Fusion reactors, long considered a potential solution to the world's energy needs, could be an economically viable way of generating electricity within just a few decades, a new study suggests.
British researchers say their new analysis, taking into account recent breakthroughs in superconducting technology, demonstrates the economic feasibility of fusion energy when compared with traditional nuclear power plants using fission.
The cost of energy generated by a fusion power plant could be similar to the costs involved in existing fission plants, scientists at Durham University and Culham Center for Fusion Energy in Oxfordshire say.
Their analysis of the costs of building, operating and decommissioning a fusion power station has been published in the journal Fusion Engineering and Design.
"Obviously we have had to make assumptions, but what we can say is that our predictions suggest that fusion won't be vastly more expensive than fission," says study leader Damian Hampshire of Durham's Center for Material Physics.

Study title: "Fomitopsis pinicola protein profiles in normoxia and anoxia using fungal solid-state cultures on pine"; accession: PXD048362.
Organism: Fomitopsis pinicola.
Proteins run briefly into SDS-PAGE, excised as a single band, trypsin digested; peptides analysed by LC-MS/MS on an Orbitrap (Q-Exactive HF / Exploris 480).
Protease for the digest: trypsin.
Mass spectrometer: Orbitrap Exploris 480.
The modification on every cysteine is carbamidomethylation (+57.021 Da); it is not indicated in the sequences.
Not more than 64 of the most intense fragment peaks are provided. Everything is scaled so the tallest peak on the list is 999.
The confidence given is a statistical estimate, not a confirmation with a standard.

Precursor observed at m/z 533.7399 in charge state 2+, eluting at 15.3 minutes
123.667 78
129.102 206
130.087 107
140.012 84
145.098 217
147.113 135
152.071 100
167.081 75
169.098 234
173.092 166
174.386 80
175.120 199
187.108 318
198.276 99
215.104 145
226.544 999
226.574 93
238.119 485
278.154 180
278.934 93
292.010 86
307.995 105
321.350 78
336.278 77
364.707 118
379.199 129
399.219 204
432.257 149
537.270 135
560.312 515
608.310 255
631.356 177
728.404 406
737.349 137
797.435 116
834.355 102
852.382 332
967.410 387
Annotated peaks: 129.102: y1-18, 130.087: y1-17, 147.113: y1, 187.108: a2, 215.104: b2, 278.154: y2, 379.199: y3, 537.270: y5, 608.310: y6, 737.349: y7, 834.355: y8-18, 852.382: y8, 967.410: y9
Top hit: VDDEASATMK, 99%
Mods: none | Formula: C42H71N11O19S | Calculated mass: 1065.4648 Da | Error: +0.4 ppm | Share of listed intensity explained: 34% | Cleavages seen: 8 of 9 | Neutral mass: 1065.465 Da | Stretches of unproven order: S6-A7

Electricity would be generated in a fusion reactor by heating plasma to a temperature about 100 million degrees Celsius, at which point hydrogen atoms would begin to merge, or fuse, releasing significant amounts of energy.
In a fission reactor, energy is created by splitting atoms at much lower temperatures, but the process creates a significant amount of radioactive waste.
Almost no such waste is created in a fusion reactor, the researchers point out.
In their study the researchers focused on recent advances in high-temperature superconductors, which could be the basis of the powerful magnets necessary to hold hot plasma in position inside a magnetic containment vessel, known as a tokamak, that forms the heart of a fusion reactor.
A project to build an International Thermonuclear Experimental Reactor in the south of France is about a decade away from operation, they say.
The recent analysis could help policy makers and companies in the private sector consider investing more heavily in work on fusion energy, Hampshire says.
"While there are still some technological challenges to overcome we have produced a strong argument, supported by the best available data, that fusion power stations could soon be economically viable," he says.
"We hope this kick-starts investment to overcome the remaining technological challenges and speeds up the planning process for the possibility of a fusion-powered world."
The Energy Program of the Research Council UK commissioned the study.